Report card day! Your memories might include anxiety or pizza parties, or maybe even both, and our eggs totally get how you feel. Did you know that just like students, every egg gets a report card? Well, sort of. If you've ever looked closely at an egg carton, you've probably noticed the words "Grade A" on it. Maybe you even wondered, what are egg grades? What do egg grades mean? What makes an egg Grade A, anyway? And what's the best grade of eggs? Buckle up for a quick lesson and get all the answers to your questions about egg grades. Don't worry, there won't be a pop quiz at the end.
What are egg grades and what do they mean?
While most students have to study hard, take tests, and do their homework to get good grades, quality is what determines an egg's grade. Egg grades are set and monitored by the United States Department of Agriculture (USDA). Currently, there are three categories recognized by the USDA: Grade AA, Grade A, and Grade B. So what determines an egg's grade? It's all about the appearance, condition, and quality of the egg's shell, egg white, and yolk. Contrary to popular belief, egg size is its own category; it isn't factored into egg grading. Here's what each egg grade means and what the USDA looks for when assigning that grade:
Grade AA is the highest grade possible for eggs. Think of this grade as the equivalent of receiving extra credit on your already perfect homework (like getting all those math problems right and showing your work). These eggs have clean, unbroken, strong shells and thick, firm egg whites with only a very small amount of "secondary" egg white, which is the thinner, less viscous liquid that spreads slightly faster than the rest of the egg white when an egg is cracked into a pan. These eggs have round, substantial yolks that stand up tall and proud with few to no defects (such as blood spots). Grade AA eggs are sold in many grocery stores across the country, but aren't quite as ubiquitous as the grade below them and tend to be much pricier.
Grade A eggs are the most common option found in grocery stores and supermarkets in the United States. Like Grade AA eggs, they have high, round, yolks free of defects in most cases. Their shells are clean and unbroken. The biggest noticeable difference between these eggs and those of the highest grade is the egg white: Grade A egg whites are strong and substantial, but can be slightly looser in texture than Grade AA egg whites. We'll put it this way: if you cracked a Grade AA egg and a Grade A egg into two pans side by side, you'd probably see the Grade A egg white spread a bit more across the pan than the Grade AA egg white. It's not a huge difference, but it's one of the small factors that the USDA uses to differentiate these top two grades.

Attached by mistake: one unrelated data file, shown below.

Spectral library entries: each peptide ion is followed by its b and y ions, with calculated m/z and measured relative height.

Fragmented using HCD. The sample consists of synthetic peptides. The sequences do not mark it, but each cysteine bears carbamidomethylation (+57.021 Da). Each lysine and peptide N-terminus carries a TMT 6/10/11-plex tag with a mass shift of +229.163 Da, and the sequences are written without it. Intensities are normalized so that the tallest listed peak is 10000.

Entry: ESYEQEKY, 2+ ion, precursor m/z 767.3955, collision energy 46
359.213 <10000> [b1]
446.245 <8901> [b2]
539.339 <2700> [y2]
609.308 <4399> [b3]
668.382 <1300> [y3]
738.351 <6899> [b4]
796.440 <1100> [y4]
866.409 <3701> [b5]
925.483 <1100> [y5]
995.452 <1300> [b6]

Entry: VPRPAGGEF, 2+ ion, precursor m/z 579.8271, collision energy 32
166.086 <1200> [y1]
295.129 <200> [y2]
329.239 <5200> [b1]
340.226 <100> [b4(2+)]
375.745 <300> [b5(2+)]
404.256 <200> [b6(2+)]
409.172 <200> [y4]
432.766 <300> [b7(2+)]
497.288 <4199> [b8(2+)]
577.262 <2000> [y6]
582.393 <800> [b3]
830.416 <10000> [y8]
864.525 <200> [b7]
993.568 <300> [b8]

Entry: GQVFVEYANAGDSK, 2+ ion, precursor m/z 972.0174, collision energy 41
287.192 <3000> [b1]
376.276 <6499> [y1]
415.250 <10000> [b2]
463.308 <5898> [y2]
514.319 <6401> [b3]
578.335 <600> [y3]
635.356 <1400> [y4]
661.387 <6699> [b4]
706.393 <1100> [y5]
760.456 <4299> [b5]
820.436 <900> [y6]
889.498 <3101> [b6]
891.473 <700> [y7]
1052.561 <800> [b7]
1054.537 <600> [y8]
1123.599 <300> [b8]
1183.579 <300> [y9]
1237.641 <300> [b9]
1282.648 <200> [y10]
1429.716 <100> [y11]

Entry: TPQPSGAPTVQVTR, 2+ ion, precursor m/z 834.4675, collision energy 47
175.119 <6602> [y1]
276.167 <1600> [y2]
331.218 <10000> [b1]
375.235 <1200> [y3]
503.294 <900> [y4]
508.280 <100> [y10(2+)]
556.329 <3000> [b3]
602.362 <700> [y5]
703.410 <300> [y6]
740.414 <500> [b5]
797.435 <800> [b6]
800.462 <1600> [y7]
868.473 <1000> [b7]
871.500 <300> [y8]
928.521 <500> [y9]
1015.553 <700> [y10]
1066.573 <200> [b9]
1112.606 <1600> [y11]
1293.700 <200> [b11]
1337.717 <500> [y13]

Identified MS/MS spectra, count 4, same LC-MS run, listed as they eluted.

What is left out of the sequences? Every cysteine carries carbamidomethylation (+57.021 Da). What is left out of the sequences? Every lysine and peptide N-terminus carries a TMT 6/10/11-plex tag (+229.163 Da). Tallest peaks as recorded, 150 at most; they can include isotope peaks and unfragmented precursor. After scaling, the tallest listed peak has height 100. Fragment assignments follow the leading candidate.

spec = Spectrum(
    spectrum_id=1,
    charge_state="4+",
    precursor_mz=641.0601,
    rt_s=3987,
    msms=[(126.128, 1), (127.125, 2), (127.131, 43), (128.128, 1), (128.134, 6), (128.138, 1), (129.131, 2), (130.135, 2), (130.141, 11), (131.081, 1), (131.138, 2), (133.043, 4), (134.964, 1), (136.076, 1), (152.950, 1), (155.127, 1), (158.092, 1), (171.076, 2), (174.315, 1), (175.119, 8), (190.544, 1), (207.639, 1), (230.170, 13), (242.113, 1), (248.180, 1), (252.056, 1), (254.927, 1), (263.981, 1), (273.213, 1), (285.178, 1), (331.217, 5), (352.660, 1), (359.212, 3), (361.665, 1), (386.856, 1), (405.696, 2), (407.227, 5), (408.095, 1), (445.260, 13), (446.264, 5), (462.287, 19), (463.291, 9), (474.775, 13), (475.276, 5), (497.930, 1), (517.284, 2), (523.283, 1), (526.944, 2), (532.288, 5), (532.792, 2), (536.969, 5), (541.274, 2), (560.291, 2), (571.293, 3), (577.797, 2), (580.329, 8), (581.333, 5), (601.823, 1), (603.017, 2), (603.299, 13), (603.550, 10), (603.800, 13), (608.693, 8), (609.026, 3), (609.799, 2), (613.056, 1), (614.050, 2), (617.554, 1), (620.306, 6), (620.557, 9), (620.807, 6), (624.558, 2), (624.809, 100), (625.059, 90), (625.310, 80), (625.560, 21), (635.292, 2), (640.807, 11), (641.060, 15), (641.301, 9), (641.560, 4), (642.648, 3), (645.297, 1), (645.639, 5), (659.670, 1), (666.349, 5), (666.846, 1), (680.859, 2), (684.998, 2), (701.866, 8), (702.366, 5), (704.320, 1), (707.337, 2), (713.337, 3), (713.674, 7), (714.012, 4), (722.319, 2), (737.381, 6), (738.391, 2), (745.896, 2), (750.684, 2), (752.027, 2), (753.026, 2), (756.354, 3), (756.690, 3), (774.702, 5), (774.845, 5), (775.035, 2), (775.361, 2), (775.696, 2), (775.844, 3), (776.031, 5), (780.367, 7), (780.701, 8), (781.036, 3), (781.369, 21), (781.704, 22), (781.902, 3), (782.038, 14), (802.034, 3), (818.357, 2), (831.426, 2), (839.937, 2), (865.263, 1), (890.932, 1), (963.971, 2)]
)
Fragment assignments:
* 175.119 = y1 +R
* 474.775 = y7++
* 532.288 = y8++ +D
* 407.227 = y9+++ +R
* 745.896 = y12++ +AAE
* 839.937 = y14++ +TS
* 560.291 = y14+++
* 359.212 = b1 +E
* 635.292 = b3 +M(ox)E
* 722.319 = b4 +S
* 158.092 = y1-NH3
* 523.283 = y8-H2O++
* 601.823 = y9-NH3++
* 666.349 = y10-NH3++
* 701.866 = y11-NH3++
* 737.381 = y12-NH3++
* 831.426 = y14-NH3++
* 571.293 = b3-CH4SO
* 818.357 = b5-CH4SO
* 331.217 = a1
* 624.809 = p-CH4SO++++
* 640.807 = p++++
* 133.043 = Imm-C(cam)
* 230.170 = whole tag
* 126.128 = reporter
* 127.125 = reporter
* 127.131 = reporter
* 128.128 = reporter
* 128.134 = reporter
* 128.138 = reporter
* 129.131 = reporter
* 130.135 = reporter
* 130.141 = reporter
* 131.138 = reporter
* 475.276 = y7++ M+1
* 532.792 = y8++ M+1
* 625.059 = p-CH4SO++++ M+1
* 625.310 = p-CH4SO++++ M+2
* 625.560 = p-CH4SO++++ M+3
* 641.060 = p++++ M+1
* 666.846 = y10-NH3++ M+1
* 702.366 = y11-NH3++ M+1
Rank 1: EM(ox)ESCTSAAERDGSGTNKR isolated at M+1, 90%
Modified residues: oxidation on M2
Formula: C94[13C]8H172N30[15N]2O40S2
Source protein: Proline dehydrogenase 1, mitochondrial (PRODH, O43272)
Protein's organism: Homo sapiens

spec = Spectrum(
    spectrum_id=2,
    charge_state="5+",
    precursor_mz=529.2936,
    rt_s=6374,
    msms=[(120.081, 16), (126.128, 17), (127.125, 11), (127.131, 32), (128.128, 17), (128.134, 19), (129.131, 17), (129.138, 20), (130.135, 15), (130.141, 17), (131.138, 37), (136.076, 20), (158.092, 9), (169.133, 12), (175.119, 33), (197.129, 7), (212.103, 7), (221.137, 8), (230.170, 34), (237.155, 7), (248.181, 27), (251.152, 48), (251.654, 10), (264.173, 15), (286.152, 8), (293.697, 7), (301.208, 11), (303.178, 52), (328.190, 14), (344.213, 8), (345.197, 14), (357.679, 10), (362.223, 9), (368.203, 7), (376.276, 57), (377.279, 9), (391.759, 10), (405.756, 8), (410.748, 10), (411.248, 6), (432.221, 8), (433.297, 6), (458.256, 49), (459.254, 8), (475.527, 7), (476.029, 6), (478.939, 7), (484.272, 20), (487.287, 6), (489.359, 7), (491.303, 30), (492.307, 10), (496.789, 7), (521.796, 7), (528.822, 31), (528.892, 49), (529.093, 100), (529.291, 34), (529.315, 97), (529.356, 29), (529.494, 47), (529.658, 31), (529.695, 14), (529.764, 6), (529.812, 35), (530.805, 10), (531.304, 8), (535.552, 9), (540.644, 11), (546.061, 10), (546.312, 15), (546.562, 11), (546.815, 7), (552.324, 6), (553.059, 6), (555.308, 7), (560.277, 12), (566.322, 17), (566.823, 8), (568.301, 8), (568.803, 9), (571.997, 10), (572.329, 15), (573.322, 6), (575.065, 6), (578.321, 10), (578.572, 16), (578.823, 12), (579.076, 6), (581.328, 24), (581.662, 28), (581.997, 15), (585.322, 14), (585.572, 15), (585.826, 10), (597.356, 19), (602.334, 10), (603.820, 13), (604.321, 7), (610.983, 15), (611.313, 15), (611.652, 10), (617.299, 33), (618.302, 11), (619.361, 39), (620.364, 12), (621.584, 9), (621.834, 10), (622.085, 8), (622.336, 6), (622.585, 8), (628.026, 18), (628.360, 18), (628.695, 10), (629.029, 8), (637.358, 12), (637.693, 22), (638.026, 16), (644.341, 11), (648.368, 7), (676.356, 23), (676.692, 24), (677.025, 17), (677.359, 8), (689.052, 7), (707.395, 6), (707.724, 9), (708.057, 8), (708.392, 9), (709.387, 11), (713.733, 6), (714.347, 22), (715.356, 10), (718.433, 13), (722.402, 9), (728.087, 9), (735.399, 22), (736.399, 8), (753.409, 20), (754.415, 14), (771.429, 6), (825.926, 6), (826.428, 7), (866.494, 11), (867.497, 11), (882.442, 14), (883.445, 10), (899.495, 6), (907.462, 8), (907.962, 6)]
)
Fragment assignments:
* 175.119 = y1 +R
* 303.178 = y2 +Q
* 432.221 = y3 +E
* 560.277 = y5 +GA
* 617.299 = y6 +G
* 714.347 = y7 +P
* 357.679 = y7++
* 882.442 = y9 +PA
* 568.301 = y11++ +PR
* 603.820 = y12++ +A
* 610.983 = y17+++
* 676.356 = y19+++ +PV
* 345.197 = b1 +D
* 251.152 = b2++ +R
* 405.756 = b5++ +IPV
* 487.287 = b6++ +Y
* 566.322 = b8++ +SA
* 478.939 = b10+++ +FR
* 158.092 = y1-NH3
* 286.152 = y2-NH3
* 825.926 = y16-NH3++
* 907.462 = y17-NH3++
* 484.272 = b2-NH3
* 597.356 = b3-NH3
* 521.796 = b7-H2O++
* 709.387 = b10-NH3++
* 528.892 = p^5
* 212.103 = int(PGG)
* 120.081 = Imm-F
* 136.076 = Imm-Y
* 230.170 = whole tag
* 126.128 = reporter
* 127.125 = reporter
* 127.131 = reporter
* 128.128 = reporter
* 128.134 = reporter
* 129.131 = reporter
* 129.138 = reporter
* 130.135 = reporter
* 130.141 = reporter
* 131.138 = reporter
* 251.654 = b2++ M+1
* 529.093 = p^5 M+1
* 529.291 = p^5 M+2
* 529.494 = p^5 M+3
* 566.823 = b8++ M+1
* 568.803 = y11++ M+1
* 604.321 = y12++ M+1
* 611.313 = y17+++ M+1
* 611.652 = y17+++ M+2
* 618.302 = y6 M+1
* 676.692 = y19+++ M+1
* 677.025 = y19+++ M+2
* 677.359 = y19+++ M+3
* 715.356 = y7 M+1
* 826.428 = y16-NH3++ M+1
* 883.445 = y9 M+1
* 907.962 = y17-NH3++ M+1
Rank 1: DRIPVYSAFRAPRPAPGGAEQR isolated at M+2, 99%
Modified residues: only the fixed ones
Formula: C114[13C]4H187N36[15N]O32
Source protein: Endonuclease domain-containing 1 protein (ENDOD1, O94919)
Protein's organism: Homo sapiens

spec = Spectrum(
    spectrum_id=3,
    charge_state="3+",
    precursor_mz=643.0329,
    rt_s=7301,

Due to their lesser quality, Grade B eggs aren't usually sold in grocery stores. These eggs have fairly thin, weak, and watery whites that spread in a thin layer when cracked open. Their yolks tend to be flat rather than round and tall. As for shells, some light staining is permitted, but cracks are not. Grade B eggs don't go to waste, though; they're often sent to manufacturers that make liquid, frozen, and dried egg products.
What grade are Nellie's Free Range Eggs?
All of the eggs from free range farms that go into Nellie's Free Range Egg cartons are Grade A or better. We're often asked why our eggs aren't labeled Grade AA if they're truly the best of the best, and it's a great question! Most fresh eggs from healthy hens like ours actually start out as Grade AA, but as the eggs age over the course of their brief journey from farm to store, the egg whites tend to get looser, thereby lowering the grade of the eggs over time. In reality, many of our fresh, free range eggs may qualify for Grade AA, but we've chosen to label our cartons with Grade A to reflect the general, overall quality of each batch and adhere to the varying requirements across the many states that our eggs are sold in.
How does Nellie's grade their eggs?
Wondering why you don't see the USDA grade shield on our cartons? Fun fact: egg companies actually aren't required to have their eggs graded by the USDA, and can instead elect to do it themselves. At Nellie's, we check the quality of every single egg before it's packaged into our purple cartons. In addition, it's standard practice for the USDA to perform random inspections of our facilities and eggs on store shelves to confirm that our grading is accurate.